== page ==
Got a sobering e-mail from Mike in Vancouver this week: "Could you please stop the ongoing digs at Nash and his MVP award? You are starting to sound like Billy Packer railing against St. Joe's as a No. 1 seed or why there should be fewer mid-majors in the tourney. We all eventually become bitter, but could you at least wait until you get in your 40s?"
Wow. He played the Packer card. That's a wake-up call.
You know what? Mike is right: I need to let the Nash thing go. The NBA is clearly moving into a new direction -- defense doesn't matter as much, point guards matter more than they once did, and someone like Nash is twice as valuable as he was two years ago. Maybe he's not the best player in the league, but he's in the top five or six, and he's certainly one of the most fun to watch. He's also the best teammate alive -- for God's sake, he even rejuvenated Tim Thomas' career. I need to stop nitpicking with him. When Barkley gives him "that's one bad-ass white boy" status, that's saying something.
One more thing while we're here: Nash's supporting cast, even without Amare Stoudemire, is better than everyone thinks. Shawn Marion is a top-25 guy in his prime. Raja Bell is the evolutionary Bruce Bowen. Every team in the NBA would kill to have Boris Diaw, who can play four positions and doesn't need the ball to be effective; he's only 23 and getting better by the week. (He's a mortal lock for my annual top-40 trade value list this summer, by the way.) Say what you want about Thomas, but there are only a handful of forwards who can post up little guys, shoot 3s over big guys and guard both types of players. (If he hadn't been such a dog for the past nine years, he'd be in line for a $50 million contract after the playoffs.) And Leandro Barbosa is the most underrated player in the league -- he scores on everybody, heats right up off the bench (no small feat), plays both guard positions, carries the offense for quarters at a time ... and he's only 23. You're looking at this generation's Vinnie Johnson at the very least.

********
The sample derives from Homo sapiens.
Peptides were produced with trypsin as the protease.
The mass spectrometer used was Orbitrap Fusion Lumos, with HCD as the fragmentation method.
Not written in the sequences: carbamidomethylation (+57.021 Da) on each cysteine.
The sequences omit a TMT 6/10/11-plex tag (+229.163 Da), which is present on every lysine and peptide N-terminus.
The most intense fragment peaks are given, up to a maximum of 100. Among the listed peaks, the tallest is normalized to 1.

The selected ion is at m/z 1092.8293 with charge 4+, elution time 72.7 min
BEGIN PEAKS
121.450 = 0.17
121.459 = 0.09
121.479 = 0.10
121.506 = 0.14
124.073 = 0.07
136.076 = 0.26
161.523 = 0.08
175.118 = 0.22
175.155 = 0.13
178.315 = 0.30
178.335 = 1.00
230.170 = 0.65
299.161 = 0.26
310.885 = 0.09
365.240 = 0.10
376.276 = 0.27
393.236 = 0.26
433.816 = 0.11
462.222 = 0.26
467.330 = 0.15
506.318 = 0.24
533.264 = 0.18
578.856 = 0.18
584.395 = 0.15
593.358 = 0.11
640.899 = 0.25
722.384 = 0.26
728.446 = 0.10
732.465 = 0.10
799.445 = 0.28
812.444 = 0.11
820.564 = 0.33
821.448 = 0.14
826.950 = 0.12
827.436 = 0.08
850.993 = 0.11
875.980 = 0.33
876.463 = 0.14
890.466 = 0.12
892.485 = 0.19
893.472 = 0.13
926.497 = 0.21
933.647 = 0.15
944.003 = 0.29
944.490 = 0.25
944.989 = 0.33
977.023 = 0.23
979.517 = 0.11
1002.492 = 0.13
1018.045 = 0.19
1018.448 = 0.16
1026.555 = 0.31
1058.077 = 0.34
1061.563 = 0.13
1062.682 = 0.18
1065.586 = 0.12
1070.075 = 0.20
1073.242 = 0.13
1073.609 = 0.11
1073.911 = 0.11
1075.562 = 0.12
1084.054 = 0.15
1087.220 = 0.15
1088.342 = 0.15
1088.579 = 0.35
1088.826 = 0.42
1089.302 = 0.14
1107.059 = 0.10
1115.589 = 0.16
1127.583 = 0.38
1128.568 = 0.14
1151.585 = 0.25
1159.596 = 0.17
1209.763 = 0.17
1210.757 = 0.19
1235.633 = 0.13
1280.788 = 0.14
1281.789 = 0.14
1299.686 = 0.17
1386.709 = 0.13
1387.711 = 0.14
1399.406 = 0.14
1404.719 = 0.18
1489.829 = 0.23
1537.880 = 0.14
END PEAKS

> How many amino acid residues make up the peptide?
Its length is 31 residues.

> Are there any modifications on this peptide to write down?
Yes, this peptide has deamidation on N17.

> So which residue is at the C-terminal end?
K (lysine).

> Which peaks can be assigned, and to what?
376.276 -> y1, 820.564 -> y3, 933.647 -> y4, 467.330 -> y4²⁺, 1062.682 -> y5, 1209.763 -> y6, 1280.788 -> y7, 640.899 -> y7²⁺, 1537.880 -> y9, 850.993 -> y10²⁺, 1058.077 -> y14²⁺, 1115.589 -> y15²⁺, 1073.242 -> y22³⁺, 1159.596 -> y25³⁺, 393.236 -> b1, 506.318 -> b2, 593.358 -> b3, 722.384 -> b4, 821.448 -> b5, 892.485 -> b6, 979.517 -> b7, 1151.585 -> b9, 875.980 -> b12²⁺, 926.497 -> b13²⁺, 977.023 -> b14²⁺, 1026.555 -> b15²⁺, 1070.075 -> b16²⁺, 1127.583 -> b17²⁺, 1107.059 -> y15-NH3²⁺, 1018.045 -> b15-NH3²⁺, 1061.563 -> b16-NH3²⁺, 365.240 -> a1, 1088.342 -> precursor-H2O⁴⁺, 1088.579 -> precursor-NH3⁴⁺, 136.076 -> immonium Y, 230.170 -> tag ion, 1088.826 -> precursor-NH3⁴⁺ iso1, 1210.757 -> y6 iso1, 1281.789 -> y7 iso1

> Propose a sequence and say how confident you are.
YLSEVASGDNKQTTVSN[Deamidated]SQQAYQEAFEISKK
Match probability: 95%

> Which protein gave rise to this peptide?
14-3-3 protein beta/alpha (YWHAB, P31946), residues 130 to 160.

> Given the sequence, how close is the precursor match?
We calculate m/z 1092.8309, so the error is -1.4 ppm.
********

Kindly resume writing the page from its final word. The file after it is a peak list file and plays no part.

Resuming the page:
Here's the point: Maybe the Suns only go six deep, but they're all elite players who mesh perfectly together, and they have a world-class coach who gives his players the freedom to ad-lib (like when Thomas audibled out of the set play and passed to Diaw for Wednesday's game-winner). I still think the Clippers should have beaten them, and I'll always wonder what would have happened if Odom pulled down that rebound in Game 6 in the Lakers series ... but the Suns seem to be gaining steam as the spring rolls on and you can't discount the whole "2001 Patriots/lucky breaks" factor here. Hey, maybe you CAN win the NBA title by simply outscoring everybody and getting a couple of breaks along the way. Two years ago, I remember thinking that the Pistons could never win a title by simply cracking down on defense ... and then they rolled through the Lakers that June. With the new rules, could someone win a title simply by outscoring everyone else? Three weeks ago, I would have ruled it out. Now? I'm not so sure.